All students benefit from having World Languages instruction because of the personal and societal benefits of learning additional languages including increased cognitive development, academic growth and career preparedness. High school counselors play an important role in advising students of the many academic, career and citizen-ready benefits of World Languages and enrolling them in appropriate courses. Providing students with language choices can improve their success. In addition, World Languages and the Seal of Biliteracy support the Individual Career and Academic Planning (ICAP) program and careers in every employment sector.


How are student-candidates for the Seal of Biliteracy identified? 

At the beginning of each school year, counselors and Seal of Biliteracy coordinators should begin identifying potential candidates for the Seal of Biliteracy by reviewing Advanced Placement, ACT and WIDA scores of students enrolled in advanced World Languages classes and students who may have proficiency in another language. Opportunities to improve first-language skills of English learners students should be encouraged. 

Upon receipt of assessment scores, counselors and coordinators must enter qualifying students’ names, student numbers, languages, assessments and scores into the Oklahoma Academic Scholars-Seal of Biliteracy Report on Single Sign-On. All information should be entered by the end of April.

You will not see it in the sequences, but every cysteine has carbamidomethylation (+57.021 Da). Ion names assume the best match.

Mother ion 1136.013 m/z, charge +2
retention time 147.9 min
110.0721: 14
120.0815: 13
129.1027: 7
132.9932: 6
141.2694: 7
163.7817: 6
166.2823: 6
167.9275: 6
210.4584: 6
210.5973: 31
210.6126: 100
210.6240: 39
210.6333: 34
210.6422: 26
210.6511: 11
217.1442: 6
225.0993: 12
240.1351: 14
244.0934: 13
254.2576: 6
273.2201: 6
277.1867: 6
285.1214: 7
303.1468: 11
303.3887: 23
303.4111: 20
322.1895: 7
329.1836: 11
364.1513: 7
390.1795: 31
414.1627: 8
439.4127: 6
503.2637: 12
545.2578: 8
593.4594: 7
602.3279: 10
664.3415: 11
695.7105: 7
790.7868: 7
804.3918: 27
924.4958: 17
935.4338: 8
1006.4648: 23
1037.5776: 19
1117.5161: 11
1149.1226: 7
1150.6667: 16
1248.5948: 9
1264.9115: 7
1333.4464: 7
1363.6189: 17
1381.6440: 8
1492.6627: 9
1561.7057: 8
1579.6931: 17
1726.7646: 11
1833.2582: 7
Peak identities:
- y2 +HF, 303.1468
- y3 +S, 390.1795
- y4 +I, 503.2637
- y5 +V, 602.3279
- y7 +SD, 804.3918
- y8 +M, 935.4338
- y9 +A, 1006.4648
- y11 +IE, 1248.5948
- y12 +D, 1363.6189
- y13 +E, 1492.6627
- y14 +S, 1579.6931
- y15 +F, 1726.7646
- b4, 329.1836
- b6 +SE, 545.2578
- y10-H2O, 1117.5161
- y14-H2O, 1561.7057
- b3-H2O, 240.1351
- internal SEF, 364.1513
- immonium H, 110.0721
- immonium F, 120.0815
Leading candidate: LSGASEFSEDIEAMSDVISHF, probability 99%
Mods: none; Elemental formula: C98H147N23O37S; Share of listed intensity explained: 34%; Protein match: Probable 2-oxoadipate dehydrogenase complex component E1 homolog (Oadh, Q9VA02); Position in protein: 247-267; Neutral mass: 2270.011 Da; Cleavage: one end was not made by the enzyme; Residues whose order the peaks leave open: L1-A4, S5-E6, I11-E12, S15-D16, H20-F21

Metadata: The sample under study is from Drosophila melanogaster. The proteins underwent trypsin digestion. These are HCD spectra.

“The Seal of Biliteracy has given my program new meaning. As a teacher of a lesser-taught language, French, it is nice to have a recruitment and retention tool that will benefit my students in the long term. The Seal of Biliteracy designation on a high school transcript can motivate students to continue their language studies and see how this skill will assist them in their future career paths. It is no longer enough that students fulfill a two-year requirement for language study if we are to prepare them for global competency. It is exciting to see Oklahoma invest in, recognize and become a champion for world languages."Whitney Stafford-Najibi, NBCT, French teacher, Westmoore H.S., and Executive Secretary, Oklahoma Foreign Language Teachers Association (OFLTA)


Process and Timeline for Districts and Students

Steps Description Completion Date
Districts advise counselors, faculty & families of benefits and availability of Oklahoma Seal of Biliteracy. Districts disseminate and distribute information to school sites and personnel including counselors, World Languages and EL teachers, all students and their families in all grades about the opportunity, criteria and process for earning the Oklahoma Seal of Biliteracy. Posted throughout the year on the district/school website, at enrollment, parent events and student advisories throughout the year.